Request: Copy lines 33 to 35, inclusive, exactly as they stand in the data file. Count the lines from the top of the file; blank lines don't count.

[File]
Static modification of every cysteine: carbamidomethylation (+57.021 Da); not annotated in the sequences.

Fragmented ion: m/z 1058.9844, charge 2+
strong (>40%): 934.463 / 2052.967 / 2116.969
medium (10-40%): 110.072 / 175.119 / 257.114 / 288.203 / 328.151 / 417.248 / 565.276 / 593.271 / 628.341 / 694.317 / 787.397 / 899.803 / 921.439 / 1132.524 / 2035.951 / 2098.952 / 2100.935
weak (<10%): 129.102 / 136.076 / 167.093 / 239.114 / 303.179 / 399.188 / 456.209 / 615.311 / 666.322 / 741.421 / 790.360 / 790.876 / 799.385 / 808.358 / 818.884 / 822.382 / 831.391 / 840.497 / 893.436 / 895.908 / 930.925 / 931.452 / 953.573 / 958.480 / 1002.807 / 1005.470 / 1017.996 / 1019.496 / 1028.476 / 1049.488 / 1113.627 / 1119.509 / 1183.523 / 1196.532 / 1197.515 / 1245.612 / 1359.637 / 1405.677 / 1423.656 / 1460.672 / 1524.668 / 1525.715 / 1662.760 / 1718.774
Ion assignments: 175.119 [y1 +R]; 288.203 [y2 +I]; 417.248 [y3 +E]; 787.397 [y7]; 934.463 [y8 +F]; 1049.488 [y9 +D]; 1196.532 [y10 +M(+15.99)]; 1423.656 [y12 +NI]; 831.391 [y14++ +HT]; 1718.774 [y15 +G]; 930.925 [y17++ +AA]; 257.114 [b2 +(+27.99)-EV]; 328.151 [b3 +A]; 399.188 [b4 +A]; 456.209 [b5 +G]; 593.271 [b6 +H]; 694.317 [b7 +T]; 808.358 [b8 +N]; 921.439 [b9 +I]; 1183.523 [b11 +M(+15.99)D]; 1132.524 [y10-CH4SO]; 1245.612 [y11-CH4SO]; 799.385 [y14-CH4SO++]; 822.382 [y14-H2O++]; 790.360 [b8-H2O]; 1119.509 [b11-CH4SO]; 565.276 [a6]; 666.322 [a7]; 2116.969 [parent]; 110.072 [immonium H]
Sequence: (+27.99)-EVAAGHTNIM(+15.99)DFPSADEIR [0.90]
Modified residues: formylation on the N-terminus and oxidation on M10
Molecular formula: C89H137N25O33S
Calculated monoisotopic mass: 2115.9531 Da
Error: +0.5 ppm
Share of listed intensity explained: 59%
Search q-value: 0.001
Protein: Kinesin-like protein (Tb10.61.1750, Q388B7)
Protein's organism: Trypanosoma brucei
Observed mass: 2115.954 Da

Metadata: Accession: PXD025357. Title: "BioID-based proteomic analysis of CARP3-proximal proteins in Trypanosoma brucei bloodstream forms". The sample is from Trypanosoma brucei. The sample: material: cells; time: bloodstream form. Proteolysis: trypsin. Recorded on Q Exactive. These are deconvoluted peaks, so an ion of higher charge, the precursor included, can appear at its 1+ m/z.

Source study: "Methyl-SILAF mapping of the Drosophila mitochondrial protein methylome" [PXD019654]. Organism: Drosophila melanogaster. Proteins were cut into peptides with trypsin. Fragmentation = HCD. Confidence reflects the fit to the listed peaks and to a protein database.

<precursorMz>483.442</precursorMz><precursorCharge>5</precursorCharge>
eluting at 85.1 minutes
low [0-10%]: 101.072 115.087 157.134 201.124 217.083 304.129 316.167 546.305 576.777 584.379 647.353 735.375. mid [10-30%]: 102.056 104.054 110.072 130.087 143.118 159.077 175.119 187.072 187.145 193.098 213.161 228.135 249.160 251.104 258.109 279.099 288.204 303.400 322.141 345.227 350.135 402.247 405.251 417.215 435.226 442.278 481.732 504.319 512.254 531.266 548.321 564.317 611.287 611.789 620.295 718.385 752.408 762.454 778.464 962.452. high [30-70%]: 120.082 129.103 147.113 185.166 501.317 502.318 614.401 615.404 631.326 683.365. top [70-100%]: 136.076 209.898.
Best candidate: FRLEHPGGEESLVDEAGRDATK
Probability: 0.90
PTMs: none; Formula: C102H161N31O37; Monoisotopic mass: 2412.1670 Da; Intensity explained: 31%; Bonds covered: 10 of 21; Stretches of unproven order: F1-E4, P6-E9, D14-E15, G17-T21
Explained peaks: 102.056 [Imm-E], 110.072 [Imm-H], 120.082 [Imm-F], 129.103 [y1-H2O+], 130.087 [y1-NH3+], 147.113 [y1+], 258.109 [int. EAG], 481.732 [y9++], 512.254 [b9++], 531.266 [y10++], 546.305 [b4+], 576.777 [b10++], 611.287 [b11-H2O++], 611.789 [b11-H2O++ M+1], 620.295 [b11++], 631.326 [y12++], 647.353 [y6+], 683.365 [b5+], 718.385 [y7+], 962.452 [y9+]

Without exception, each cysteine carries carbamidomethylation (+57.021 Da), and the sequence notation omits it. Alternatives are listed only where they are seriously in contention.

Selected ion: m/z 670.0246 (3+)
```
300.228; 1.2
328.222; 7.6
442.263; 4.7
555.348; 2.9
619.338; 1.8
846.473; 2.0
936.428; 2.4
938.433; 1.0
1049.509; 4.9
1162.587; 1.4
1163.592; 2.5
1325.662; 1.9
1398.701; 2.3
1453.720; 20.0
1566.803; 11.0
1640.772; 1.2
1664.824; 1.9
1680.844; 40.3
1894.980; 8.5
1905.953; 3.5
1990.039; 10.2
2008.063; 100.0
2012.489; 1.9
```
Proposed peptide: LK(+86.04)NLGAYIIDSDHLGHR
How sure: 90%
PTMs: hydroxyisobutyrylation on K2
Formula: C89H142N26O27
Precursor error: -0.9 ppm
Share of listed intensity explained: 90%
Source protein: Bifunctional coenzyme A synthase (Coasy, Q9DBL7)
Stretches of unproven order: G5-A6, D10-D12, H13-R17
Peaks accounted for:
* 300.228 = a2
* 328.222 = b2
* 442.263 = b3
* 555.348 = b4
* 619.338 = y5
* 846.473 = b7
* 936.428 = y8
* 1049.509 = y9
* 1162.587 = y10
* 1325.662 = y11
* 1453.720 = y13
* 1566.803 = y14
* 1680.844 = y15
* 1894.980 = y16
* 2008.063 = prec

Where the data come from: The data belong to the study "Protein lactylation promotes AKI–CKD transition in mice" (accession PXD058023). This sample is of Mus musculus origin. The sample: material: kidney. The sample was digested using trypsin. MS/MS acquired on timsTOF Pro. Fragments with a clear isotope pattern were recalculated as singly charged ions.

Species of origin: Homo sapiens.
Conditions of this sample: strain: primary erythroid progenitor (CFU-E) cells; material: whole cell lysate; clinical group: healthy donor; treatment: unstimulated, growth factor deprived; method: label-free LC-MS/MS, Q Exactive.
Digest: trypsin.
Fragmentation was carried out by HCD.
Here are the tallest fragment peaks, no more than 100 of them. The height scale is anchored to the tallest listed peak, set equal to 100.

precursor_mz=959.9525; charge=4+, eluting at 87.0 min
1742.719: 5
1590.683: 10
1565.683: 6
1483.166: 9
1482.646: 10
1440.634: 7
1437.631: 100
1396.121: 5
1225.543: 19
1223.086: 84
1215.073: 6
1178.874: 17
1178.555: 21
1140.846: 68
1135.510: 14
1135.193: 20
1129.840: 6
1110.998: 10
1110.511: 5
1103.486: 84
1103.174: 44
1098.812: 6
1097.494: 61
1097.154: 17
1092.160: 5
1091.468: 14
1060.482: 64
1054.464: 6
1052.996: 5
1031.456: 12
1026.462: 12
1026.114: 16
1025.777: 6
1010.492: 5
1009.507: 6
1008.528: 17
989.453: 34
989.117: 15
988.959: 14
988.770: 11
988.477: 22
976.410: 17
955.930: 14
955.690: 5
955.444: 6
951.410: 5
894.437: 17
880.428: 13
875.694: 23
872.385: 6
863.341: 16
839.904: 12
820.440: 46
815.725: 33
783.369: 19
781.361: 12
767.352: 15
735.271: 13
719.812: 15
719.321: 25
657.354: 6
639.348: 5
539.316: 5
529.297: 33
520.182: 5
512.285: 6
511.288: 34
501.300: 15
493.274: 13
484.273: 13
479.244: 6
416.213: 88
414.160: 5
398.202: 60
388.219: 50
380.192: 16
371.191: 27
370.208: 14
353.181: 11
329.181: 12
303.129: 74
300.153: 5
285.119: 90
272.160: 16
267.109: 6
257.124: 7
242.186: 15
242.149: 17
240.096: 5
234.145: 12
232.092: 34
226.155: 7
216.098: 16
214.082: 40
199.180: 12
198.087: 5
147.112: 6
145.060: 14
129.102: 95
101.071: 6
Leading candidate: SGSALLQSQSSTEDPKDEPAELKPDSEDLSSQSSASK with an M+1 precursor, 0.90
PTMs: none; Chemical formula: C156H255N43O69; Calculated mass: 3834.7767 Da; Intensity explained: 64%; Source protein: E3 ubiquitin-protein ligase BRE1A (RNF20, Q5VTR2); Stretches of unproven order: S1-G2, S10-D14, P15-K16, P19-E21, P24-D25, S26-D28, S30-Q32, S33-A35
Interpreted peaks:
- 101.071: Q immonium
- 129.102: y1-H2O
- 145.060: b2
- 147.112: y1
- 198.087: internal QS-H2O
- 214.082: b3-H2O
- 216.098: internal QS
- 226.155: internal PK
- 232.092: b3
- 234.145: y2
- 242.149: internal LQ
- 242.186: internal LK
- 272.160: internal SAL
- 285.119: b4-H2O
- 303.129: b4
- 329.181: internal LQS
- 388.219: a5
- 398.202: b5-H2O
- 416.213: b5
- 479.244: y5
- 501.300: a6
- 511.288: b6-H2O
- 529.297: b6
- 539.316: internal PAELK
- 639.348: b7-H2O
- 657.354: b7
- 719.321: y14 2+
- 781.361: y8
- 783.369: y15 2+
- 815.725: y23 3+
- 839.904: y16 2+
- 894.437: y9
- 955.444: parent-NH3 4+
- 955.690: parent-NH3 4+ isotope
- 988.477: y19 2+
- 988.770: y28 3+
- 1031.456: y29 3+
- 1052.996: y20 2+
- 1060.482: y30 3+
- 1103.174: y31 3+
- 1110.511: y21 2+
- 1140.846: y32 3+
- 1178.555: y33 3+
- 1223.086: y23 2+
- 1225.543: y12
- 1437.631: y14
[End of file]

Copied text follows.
619.338; 1.8
846.473; 2.0
936.428; 2.4